By Lemor Abrams

SACRAMENTO (CBS13) — A California Assemblyman is demanding change inside the Capitol’s aging annex building.

Assemblyman Ken Cooley’s push comes ahead of a new report being released next week about the building’s deteriorating condition.

“This building has issues. It issues that affects the safety of the public,” said Cooley (D-Rancho Cordova).

Cooley put on his walking shoes Friday and took reporters on a Capitol tour revealing a close up of the structural deficiencies inside the heart of our state’s government.

A piece of cardboard covering a hole in the wall, and paper exit signs, may be the most visible, but perhaps, the least concerning flaws.

“You’re like a salmon trying to swim upstream to get your way through the throng of people here,” he said.

People with disabilities have an even harder time navigating through awkward winding corridors.

“Who are just guests to the people’s house,” he said.

The people running the house, state lawmakers, haven’t been able to bring the building up to code because of money.

The legislature would have to approve millions to make any changes.

Cooley says a building this age needs to be demolished, not repaired.

Inside a mechanical closet, he showed us makeshift drains and puddles, revealing an aging annex building that can no longer handle the fast pace of modern California politics.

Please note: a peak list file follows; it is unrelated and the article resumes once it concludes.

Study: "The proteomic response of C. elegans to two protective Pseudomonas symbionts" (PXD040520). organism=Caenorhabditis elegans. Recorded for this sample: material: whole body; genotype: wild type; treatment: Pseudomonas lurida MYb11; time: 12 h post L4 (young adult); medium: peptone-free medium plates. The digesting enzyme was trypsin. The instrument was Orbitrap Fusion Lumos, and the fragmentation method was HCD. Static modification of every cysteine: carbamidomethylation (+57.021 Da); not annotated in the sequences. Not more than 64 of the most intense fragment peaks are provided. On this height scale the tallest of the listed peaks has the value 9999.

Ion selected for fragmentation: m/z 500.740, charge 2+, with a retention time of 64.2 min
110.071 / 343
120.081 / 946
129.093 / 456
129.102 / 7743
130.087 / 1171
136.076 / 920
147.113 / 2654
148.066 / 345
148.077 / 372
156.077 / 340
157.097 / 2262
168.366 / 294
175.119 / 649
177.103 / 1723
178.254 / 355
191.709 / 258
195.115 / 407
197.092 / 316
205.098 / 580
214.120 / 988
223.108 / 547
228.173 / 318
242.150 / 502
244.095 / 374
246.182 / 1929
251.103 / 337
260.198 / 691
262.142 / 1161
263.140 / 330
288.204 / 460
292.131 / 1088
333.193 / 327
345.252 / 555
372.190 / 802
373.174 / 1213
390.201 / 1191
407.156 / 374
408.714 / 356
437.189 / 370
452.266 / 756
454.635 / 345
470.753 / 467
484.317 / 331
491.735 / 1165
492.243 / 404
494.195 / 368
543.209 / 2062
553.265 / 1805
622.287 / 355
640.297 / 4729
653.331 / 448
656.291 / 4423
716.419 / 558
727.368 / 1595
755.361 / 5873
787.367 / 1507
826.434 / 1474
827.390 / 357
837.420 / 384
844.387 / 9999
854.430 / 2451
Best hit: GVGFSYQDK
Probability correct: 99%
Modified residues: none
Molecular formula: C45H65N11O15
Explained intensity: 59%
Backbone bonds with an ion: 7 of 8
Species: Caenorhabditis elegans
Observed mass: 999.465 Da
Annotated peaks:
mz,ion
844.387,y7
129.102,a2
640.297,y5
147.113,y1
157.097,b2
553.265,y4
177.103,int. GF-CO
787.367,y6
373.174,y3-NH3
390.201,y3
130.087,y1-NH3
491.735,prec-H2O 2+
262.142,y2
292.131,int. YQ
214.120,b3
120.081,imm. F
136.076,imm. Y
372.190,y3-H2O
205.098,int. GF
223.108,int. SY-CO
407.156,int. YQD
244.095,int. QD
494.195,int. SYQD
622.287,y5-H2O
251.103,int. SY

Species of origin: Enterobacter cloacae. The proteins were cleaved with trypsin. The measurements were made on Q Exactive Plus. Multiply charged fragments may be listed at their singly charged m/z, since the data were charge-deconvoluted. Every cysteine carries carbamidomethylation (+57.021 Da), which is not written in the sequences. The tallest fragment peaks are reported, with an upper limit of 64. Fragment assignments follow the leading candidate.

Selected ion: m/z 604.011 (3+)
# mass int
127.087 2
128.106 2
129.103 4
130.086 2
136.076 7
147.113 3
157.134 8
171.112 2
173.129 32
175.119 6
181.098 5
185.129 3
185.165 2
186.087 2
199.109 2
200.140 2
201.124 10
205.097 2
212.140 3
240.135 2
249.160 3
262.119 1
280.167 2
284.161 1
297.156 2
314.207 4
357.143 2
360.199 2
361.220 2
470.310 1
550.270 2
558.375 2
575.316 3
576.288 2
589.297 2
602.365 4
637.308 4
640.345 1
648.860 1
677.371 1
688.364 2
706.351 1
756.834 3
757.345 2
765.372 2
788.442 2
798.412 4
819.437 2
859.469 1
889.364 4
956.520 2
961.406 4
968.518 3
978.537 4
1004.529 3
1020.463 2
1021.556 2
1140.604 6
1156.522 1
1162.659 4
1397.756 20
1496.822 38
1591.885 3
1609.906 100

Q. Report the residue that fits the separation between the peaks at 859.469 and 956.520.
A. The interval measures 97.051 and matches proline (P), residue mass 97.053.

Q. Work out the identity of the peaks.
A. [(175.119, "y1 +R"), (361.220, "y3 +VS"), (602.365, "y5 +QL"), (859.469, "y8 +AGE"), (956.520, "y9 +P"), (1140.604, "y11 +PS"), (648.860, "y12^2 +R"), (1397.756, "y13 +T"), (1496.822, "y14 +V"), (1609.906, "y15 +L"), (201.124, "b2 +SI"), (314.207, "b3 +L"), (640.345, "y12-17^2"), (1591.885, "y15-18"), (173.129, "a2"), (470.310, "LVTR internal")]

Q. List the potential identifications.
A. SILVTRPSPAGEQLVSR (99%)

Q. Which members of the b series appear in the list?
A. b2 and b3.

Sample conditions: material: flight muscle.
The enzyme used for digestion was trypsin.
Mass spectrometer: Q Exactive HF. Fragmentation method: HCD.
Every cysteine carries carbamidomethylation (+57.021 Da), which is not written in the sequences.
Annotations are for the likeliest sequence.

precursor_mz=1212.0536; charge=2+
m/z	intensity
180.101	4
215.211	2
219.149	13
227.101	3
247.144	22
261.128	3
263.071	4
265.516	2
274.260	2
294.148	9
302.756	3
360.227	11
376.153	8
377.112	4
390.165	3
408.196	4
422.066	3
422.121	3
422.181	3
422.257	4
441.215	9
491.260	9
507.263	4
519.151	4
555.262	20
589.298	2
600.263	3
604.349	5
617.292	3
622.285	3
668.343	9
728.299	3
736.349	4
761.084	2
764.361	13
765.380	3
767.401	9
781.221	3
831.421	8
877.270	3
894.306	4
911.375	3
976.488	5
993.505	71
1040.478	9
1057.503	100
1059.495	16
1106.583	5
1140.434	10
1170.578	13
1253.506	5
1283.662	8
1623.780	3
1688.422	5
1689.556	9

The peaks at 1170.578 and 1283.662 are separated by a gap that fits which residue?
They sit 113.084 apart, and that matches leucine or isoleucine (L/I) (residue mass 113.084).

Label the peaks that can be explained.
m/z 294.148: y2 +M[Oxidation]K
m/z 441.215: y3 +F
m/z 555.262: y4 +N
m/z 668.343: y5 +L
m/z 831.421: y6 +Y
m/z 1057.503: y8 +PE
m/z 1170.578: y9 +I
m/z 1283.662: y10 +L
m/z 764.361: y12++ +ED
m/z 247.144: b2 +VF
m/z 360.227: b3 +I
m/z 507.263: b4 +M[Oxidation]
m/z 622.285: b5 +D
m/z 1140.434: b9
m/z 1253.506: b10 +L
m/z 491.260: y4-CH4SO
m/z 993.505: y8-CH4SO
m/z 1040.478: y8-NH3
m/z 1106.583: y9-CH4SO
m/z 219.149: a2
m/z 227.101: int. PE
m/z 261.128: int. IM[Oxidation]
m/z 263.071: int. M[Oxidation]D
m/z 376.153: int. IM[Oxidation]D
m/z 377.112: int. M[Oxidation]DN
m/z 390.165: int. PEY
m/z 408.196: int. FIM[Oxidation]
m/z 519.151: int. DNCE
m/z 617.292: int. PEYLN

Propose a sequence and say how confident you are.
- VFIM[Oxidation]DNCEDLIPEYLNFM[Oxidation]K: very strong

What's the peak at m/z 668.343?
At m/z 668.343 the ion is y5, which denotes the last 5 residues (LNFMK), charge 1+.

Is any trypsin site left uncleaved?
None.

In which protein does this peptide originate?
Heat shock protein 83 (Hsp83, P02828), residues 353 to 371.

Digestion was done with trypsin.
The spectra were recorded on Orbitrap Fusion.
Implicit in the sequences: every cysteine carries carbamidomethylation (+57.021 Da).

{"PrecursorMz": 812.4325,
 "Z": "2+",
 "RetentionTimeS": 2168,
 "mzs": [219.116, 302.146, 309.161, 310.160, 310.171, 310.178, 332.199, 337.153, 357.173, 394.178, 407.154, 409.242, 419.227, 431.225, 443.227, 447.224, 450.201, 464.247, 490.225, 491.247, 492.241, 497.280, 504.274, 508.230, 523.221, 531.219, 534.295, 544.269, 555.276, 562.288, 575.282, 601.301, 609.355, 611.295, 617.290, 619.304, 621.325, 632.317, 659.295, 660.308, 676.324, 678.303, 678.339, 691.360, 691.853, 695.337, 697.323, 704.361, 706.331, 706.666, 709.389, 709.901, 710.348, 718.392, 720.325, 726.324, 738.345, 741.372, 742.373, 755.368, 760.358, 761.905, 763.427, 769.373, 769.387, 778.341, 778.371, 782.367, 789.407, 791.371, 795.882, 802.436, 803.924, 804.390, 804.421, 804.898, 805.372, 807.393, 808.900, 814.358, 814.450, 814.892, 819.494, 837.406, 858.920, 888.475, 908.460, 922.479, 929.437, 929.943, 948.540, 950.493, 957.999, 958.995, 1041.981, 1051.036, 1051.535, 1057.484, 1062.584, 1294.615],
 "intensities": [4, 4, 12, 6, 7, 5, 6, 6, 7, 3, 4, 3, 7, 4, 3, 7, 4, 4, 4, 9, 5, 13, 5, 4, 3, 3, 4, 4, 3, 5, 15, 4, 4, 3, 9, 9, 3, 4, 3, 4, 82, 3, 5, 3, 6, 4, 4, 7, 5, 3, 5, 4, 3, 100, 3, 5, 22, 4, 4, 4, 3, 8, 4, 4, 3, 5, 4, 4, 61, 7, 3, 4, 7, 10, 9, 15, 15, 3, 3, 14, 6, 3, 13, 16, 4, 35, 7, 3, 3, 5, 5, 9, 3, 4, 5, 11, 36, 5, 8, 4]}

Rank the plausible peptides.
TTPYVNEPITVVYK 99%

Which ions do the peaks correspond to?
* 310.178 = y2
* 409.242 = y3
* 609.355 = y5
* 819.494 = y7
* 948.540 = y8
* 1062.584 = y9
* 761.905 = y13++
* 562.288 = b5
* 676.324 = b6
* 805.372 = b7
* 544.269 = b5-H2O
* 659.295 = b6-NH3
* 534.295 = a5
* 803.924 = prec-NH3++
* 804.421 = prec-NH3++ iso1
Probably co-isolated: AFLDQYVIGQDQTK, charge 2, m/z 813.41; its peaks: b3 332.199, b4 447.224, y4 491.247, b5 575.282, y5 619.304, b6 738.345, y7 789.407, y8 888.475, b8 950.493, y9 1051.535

“It disrupts business,” he said.

Many people don’t realize the Capitol building is split into two. On one side is the historic west wing built in the 1800s. And on the other, the annex, the building in question.

It’s 65 years old, and not built to today’s standards.

As recently as two years ago, the lieutenant governor’s offices here were flooded when water pipes burst through the walls.

It’s not water, but fire alarms Cooley’s worried about in a building without any sprinklers.

“It does have fire hoses,” he pointed out.

How did this building get permitted without fire sprinklers?

“It wasn’t the standard in 1952,” Cooley said.

And if there’s a fire, what do you do?

“You’re going to try to get out as fast as you can,” he said.

For now, he’s fired up about a state report being published next week. In it, a top architectural company is expected to make recommendations on the next step forward.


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